The new president and his cabinet (whose members took the oath of office in Djibouti on 22 February) might also want to curb the smuggling of refugees into Yemen, a highly dangerous traffic which has killed 949 people out of about 50,000 transportees during 2008. Smugglers often get rid of their human cargo near the Yemeni coast by tossing their passengers into the shark-infested waters in order to avoid being caught by Yemeni coastguards.
The "other" Somalia: Somaliland
Somaliland is now more hopeful than ever of gaining international recognition, as it counts a number of supporters in the Barack Obama administration. But this outcome is still quite far from being sure. In seeking to confirm its hallowed democratic credentials Somaliland is now preparing for a global election (presidential + legislative) where the ruling party Udub is likely to win - but only by the narrowest margin, as in 2004 where President Daher Riyale Kahin won by 0.01% of the vote.
Kulmiye, the main opposition party, is likely to be a strong contender with the other opposition party Ucid coming third. The paradox is that the opposition cannot agree on a unity candidate because the two opposition parties together would be likely to poll more votes than the ruling Udub but will lose due to their division.
The quasi-state is under threat from Islamist destabilisation efforts. The fact that Somaliland is quite solid means that all the terrorist groups which have been operating come from either the south or even farther afield. In January 2009 the police arrested a group of several Somalo-Americans from Minnesota who were in possession of ten shoulder-fired anti-aircraft missiles apparently supplied by Eritrea to the southern Somalia Islamist groups. Terrorist attacks cannot be ruled out during the election period, given the fact that many of the southern groups are strong supporters of the "greater Somalia" ideal and therefore hate "breakaway" Somaliland, whom Islamist leader Hassan Dawer Aweys always calls in his official documents (in an echo of al-Qaida propaganda) "the state supported by the Jews and the Americans".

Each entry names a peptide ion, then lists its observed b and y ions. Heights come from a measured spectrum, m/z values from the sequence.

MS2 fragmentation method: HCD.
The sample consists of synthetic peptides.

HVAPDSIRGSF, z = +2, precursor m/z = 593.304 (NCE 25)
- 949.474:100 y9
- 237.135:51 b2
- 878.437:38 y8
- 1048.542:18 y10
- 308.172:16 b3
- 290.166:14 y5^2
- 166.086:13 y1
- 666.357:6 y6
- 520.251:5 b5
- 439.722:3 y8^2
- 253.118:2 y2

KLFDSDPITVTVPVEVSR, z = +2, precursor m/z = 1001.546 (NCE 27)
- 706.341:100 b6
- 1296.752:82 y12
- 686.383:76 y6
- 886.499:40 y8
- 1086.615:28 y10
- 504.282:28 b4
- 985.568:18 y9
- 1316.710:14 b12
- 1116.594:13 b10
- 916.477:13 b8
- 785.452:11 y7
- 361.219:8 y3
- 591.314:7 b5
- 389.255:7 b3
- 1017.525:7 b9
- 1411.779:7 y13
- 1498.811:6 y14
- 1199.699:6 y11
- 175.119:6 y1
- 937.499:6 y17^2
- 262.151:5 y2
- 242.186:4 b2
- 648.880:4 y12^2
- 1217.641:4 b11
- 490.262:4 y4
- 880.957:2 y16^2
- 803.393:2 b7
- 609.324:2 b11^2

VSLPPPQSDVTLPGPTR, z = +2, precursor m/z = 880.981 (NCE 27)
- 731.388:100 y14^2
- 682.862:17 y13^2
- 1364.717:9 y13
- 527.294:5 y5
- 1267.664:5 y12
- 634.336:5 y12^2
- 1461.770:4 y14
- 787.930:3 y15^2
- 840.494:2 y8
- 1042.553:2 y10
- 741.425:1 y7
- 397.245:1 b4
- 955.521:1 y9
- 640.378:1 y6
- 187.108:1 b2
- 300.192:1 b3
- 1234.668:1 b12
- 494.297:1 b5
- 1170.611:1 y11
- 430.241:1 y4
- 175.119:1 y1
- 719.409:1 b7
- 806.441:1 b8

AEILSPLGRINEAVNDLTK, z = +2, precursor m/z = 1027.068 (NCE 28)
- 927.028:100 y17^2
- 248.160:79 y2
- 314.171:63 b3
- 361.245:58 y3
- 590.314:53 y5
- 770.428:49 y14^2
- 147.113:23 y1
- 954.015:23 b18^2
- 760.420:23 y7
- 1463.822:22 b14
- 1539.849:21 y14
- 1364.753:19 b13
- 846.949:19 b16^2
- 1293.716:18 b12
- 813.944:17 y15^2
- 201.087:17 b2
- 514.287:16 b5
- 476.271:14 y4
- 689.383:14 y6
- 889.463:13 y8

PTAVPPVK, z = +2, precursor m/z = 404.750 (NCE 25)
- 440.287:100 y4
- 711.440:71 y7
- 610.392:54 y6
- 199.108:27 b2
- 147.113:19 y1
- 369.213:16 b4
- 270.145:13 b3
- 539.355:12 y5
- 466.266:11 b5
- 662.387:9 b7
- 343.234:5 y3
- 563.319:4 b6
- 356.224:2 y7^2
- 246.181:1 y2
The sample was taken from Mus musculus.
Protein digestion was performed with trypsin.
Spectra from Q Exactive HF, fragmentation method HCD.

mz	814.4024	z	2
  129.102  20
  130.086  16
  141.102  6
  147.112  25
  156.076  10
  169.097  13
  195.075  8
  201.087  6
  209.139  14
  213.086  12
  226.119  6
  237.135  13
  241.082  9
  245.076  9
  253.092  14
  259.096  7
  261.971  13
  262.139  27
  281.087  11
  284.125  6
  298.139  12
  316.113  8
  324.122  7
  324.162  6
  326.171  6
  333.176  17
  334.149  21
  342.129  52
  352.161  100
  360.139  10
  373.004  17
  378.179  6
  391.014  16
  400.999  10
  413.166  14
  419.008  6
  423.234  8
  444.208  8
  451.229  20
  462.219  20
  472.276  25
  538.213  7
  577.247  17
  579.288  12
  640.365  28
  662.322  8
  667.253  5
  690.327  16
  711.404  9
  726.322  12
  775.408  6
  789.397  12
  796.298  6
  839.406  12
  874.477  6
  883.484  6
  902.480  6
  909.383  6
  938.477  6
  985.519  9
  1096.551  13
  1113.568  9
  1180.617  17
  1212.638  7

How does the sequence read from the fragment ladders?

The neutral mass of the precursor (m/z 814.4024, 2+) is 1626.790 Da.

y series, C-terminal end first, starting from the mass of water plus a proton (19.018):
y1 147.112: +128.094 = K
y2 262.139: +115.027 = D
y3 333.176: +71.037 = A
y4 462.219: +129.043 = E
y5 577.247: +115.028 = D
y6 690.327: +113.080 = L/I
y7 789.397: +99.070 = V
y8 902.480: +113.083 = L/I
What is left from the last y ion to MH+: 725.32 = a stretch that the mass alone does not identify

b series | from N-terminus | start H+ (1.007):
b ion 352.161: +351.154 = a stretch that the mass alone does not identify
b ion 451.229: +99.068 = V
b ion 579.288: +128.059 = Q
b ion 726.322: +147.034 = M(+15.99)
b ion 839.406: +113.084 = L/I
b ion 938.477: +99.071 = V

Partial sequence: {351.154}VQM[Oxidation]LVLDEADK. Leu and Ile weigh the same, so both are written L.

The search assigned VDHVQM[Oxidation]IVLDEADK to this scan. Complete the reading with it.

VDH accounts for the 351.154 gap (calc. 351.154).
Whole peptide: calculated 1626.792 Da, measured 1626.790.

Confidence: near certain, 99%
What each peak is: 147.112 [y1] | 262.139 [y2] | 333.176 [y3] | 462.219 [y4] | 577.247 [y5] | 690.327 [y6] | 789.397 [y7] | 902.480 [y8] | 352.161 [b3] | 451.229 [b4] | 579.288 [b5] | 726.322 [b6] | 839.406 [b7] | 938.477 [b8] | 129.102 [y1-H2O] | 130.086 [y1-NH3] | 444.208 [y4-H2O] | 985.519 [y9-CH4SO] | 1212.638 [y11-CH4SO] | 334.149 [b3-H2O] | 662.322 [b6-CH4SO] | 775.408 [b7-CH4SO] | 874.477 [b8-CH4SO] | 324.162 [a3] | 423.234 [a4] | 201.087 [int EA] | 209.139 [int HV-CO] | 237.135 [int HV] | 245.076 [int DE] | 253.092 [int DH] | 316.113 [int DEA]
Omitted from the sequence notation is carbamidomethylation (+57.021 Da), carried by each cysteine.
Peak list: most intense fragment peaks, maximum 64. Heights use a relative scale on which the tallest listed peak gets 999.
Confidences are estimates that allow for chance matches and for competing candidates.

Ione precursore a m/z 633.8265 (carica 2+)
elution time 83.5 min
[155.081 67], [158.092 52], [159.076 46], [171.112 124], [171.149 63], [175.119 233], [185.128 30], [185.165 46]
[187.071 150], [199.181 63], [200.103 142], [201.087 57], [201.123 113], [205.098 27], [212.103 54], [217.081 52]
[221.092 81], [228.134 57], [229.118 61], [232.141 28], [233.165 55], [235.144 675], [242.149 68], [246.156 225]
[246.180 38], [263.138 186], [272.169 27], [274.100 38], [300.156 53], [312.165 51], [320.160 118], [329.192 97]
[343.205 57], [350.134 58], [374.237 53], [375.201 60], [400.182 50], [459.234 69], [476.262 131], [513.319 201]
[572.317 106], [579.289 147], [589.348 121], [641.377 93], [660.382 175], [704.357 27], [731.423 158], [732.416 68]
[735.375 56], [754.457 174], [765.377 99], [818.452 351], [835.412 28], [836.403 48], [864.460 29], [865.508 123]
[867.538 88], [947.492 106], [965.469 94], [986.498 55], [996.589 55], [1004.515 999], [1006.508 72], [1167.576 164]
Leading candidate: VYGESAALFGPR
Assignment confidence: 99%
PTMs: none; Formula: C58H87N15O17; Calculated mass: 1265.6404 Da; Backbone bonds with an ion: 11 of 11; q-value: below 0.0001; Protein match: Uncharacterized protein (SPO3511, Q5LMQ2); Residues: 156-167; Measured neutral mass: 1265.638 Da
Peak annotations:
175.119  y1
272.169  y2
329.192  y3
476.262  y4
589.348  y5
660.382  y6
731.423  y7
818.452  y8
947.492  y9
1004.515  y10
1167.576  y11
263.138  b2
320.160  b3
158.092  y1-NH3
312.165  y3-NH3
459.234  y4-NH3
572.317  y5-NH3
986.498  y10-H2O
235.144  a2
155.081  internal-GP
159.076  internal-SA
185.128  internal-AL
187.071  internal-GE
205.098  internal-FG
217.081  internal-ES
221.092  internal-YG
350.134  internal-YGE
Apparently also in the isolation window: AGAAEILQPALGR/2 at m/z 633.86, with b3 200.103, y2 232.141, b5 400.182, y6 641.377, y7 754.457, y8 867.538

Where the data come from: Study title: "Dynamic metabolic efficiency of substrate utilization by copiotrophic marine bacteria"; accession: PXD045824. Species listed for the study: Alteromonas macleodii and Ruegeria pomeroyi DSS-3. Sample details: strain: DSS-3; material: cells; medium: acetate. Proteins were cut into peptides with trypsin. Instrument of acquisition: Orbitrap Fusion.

Somaliland is still engaged in a low-intensity conflict with Puntland over control of the Sool and Sanaag regions where Puntland-based oil companies have been operating (although no oil has been found, it is quite likely that there is some). The registration of voters for the Somaliland elections in the two provinces has also proved to be a highly contentious exercise; this led the election commission on 23 February 2009 to postpone the vote scheduled for 29 March to an as-yet unspecified date.